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Southern SAWG - Intensive vegetable production on a small scale - Pam Dawling
 

Southern SAWG - Intensive vegetable production on a small scale - Pam Dawling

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Intensive Crop Production on a Small Scale — Many farmers raise large amounts of food on small acreages. Learn about methods for close spacing, wide beds, using season extension techniques, ...

Intensive Crop Production on a Small Scale — Many farmers raise large amounts of food on small acreages. Learn about methods for close spacing, wide beds, using season extension techniques, soil-building, disease and pest management, and dealing with humidity and heat issues in crowded plantings. Presenters will also discuss developing a marketing plan to inform a planting guide and maximize profits. For both rural and urban farmers who want to maximize production on limited space. Pam Dawling, Twin Oaks Community (VA) and Edwin Marty, Hampstead Institute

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  • Fertility Management – slide deleted:Keep a diverse soil biology. Feed the soil microorganisms and they can feed the crops. Prevent erosion and runoff, avoid leaving bare soil. In hot humid climates, the breakdown of plant material in the soil is very quick, so find as many ways as possible to replenish it.Compost adds nitrates, stable carbon-containing humus, a diversity of minerals reflecting the varied ingredients, and beneficial bacteria and fungi, in a mixture which slowly provides balanced food for the soil, improves the soil structure, and can inoculate plants against disease by inducing systemic acquired resistance.Cover crops improve OM, crumb structure, increase the moisture-holding ability, porosity and drainage. Leguminous cover crops provide N and, if densely planted and turned under at the early flowering stage, may be all the nitrogen the next crop needs. Organic mulches, mainly straw and spoiled hay, add OM while reducing weed growth. Using a lot of hay mulch will eventually increase potassium levels, even into the very high level, so watch your soil test scores if you tend towards high K.Soil amendments – get soil pH and nutrients tested every year or two, at the same time of year, same company.Mycorrhizal fungi can be purchasedLiquid Fertilizers can be made from compost or plants, or products made from seaweed and fish can be purchasedOrganic fertilizers can be purchased, such as seed meals, dried composted poultry manure and worm castings, if you need more than you can produce on your farm.An above-ground biomass of 4000 lb/acre (4480 kg/hectare) of cool-season legumes can provide 60 lb/ac (67 kg/ha) of nitrogen.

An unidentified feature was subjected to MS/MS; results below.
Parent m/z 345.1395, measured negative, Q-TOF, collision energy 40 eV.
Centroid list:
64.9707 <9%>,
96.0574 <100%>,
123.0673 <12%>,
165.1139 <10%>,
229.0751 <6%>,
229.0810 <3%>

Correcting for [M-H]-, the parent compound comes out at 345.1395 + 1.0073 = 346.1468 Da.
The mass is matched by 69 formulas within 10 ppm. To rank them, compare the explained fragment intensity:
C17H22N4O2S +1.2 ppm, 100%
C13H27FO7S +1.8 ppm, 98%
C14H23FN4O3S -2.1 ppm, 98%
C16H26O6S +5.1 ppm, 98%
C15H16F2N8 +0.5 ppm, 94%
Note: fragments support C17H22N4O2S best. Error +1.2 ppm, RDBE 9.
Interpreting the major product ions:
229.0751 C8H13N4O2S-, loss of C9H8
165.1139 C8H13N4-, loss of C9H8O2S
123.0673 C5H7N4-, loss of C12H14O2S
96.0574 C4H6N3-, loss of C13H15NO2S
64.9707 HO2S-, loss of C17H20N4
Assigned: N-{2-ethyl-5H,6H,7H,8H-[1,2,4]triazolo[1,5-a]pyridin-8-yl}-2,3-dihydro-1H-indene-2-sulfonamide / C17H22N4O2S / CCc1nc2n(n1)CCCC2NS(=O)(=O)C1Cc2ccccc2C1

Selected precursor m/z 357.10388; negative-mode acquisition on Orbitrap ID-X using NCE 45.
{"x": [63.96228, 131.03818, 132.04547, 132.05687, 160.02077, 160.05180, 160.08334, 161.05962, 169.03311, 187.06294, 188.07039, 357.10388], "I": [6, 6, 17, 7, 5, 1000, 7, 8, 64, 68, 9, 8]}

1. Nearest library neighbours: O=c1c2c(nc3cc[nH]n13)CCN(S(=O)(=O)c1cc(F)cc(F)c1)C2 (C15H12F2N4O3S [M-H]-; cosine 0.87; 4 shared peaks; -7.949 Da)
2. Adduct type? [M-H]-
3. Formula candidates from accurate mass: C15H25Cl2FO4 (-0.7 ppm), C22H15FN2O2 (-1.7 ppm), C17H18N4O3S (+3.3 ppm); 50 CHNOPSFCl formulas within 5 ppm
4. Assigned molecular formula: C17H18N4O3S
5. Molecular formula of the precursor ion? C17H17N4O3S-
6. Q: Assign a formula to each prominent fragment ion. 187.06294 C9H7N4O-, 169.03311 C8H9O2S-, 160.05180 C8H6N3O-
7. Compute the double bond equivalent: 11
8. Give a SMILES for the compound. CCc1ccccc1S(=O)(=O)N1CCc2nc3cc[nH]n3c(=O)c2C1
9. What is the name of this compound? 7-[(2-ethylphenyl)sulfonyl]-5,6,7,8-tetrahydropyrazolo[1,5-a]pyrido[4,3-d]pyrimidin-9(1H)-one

• Carrots provide the same maximum yield at very different densities. The weight of tiny carrots from very crowded beds can be the same as the weight of giant carrots from carefully cultivated and thinned beds (or from precision-sown pelleted seed).
  • Red root pigweed is a “Big Bang” weed — the plant grows for a long time, and then all its seeds ripen at once as it starts dying. Most seeds come from a few large plants — pigweed monsters that mature late in summer can shed four hundred thousand seeds! Pulling the largest 10 percent of the weeds can reduce seed production by 90 percent or better.“Seed dribblers” like galinsoga, mature seed while still quite small plants, shed some, make some more, and can carry on for a long seed-shedding season. Galinsoga seeds are short-lived and germinate only near the soil surface, but velvetleaf seeds can lie dormant for years deepin the subsoil and germinate whenever they are brought close to the surface.

Southern SAWG - Intensive vegetable production on a small scale - Pam Dawling Southern SAWG - Intensive vegetable production on a small scale - Pam Dawling Presentation Transcript